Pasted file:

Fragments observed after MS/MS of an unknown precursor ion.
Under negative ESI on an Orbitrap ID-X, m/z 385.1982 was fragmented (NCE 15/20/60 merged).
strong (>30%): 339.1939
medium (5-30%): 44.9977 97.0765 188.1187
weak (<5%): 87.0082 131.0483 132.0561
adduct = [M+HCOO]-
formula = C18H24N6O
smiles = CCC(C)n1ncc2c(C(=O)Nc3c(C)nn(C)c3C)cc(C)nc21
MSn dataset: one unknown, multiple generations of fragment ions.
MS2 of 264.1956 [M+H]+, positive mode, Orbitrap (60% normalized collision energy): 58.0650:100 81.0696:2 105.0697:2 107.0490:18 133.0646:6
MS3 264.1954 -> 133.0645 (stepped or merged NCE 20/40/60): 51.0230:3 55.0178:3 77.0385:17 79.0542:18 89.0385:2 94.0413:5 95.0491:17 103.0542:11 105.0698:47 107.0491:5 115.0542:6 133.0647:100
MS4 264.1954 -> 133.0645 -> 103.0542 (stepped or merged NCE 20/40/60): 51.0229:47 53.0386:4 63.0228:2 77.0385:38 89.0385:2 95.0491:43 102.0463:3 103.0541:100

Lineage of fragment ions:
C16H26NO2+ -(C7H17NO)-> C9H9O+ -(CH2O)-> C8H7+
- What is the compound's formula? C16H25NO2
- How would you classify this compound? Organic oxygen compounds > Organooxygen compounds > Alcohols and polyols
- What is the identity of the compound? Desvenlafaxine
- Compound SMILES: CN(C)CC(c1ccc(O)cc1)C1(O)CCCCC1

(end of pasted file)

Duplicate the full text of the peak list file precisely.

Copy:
Fragments observed after MS/MS of an unknown precursor ion.
Under negative ESI on an Orbitrap ID-X, m/z 385.1982 was fragmented (NCE 15/20/60 merged).
strong (>30%): 339.1939
medium (5-30%): 44.9977 97.0765 188.1187
weak (<5%): 87.0082 131.0483 132.0561
adduct = [M+HCOO]-
formula = C18H24N6O
smiles = CCC(C)n1ncc2c(C(=O)Nc3c(C)nn(C)c3C)cc(C)nc21
MSn dataset: one unknown, multiple generations of fragment ions.
MS2 of 264.1956 [M+H]+, positive mode, Orbitrap (60% normalized collision energy): 58.0650:100 81.0696:2 105.0697:2 107.0490:18 133.0646:6
MS3 264.1954 -> 133.0645 (stepped or merged NCE 20/40/60): 51.0230:3 55.0178:3 77.0385:17 79.0542:18 89.0385:2 94.0413:5 95.0491:17 103.0542:11 105.0698:47 107.0491:5 115.0542:6 133.0647:100
MS4 264.1954 -> 133.0645 -> 103.0542 (stepped or merged NCE 20/40/60): 51.0229:47 53.0386:4 63.0228:2 77.0385:38 89.0385:2 95.0491:43 102.0463:3 103.0541:100

Lineage of fragment ions:
C16H26NO2+ -(C7H17NO)-> C9H9O+ -(CH2O)-> C8H7+
- What is the compound's formula? C16H25NO2
- How would you classify this compound? Organic oxygen compounds > Organooxygen compounds > Alcohols and polyols
- What is the identity of the compound? Desvenlafaxine
- Compound SMILES: CN(C)CC(c1ccc(O)cc1)C1(O)CCCCC1